Bryant, Metro-area school districts comment on transgender bathroom access in schools

WASHINGTON (AP) – The Obama administration is telling public schools that they must allow transgender students to use bathrooms and locker rooms consistent with their gender identity.

The directive is in formal guidance being sent to school districts Friday by the departments of Education and Justice.

The letter does not impose any new legal requirements, but federal officials say the guidance is meant to clarify school districts’ obligations to provide students with nondiscriminatory environments.

It comes amid a legal fight between the Justice Department and North Carolina over that state’s law on bathroom use by transgender people. The state and the federal government sued each other on Monday.

The U.S. Department of Justice released the letter on its website. It explains that under  Title IX of the Education Amendments of 1972, schools receiving federal money may not discriminate based on a student’s sex, including a student’s transgender status.  The guidance makes clear that both federal agencies treat a student’s gender identity as the student’s sex for purposes of enforcing Title IX.

Gov. Bryant commented on the guidelines:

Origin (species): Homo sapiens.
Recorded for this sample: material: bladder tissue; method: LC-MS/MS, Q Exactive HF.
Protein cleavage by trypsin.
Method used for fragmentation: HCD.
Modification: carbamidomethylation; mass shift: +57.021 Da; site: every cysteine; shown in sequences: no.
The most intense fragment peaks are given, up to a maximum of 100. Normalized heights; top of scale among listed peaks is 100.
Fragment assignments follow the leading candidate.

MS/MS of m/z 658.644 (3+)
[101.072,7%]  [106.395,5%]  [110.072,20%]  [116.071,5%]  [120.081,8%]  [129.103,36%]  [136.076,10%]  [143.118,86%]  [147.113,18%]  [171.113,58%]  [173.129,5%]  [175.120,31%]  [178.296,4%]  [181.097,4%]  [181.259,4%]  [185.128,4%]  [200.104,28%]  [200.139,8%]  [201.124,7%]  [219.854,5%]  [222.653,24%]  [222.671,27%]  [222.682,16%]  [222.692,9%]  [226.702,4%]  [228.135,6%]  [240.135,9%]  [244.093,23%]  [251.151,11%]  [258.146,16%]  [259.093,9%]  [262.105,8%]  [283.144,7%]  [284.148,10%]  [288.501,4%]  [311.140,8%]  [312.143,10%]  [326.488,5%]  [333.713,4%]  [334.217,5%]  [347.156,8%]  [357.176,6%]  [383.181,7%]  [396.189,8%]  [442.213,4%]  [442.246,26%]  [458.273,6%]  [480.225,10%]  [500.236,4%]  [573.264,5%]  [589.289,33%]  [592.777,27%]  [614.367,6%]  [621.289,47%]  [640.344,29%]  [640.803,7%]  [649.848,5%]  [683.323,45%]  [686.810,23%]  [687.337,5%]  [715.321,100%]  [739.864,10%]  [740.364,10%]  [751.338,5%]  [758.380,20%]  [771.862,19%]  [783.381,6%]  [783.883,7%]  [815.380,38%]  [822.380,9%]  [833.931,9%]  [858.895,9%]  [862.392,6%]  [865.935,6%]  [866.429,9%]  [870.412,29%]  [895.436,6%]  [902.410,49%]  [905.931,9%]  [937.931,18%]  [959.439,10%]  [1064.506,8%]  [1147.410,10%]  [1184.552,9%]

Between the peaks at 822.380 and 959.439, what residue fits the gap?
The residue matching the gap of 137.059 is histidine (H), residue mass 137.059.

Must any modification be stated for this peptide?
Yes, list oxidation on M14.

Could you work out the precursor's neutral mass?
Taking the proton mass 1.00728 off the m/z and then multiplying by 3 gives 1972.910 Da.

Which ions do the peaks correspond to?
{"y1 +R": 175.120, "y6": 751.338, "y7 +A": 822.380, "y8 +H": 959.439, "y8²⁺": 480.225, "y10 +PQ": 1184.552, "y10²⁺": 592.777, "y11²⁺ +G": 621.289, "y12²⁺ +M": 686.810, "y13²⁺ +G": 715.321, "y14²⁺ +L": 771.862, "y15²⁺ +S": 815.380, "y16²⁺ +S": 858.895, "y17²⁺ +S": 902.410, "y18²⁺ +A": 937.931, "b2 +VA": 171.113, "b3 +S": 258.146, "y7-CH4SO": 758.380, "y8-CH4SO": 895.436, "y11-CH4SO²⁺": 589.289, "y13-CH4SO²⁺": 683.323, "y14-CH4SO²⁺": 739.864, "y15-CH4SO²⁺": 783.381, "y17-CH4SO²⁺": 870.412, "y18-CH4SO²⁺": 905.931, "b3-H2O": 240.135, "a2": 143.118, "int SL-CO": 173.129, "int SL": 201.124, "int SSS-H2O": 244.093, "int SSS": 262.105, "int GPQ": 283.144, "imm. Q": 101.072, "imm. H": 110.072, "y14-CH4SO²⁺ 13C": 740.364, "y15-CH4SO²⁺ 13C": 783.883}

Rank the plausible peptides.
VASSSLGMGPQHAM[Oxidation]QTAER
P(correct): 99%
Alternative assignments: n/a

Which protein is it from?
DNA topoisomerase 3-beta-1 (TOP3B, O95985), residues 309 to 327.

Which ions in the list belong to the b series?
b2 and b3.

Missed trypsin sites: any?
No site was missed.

This is the most outrageous example yet of the Obama administration forcing its liberal agenda on states that roundly reject it. Public schools’ restroom policies should not be shaped by federal coercion.

He also tweeted about it.

The Mississippi Department of Education also released a statement about the guidelines.

A safe and caring school environment is critical to a student’s ability to learn and achieve. The Mississippi Department of Education will adhere to Title IX of the Education Amendments of 1972, as well as the joint guidance issued today by the U.S. Department of Education and the U.S. Department of Justice.

WJTV 12 reached out to 7 Metro-area school districts for their response to the directive. A spokesperson for Jackson Public Schools told WJTV 12 that they would follow the recommendations of MDE. A revenue report for 2014-2015 on the MDE website shows JPS received about 18% of its budget from federal money. That’s $50 million out of a total budget of $279 million.

Compare that to Madison County School District. Federal funds make up just over 6% of their budget. In a statement, Superintendent Dr. Ronnie McGehee said, “Madison County Schools works diligently to provide a first class educational system for the families of Madison County. Rest assured, as we end the 2015-16 school year, you will not see changes to current policy.”

According to the 2014-15 report, Rankin County Schools get about 8.5% of its budget from federal funds. In a statement, a district spokesperson said, “The Rankin County School District will continue our current procedures, based on the law, until further interpretation by our attorneys and school board.”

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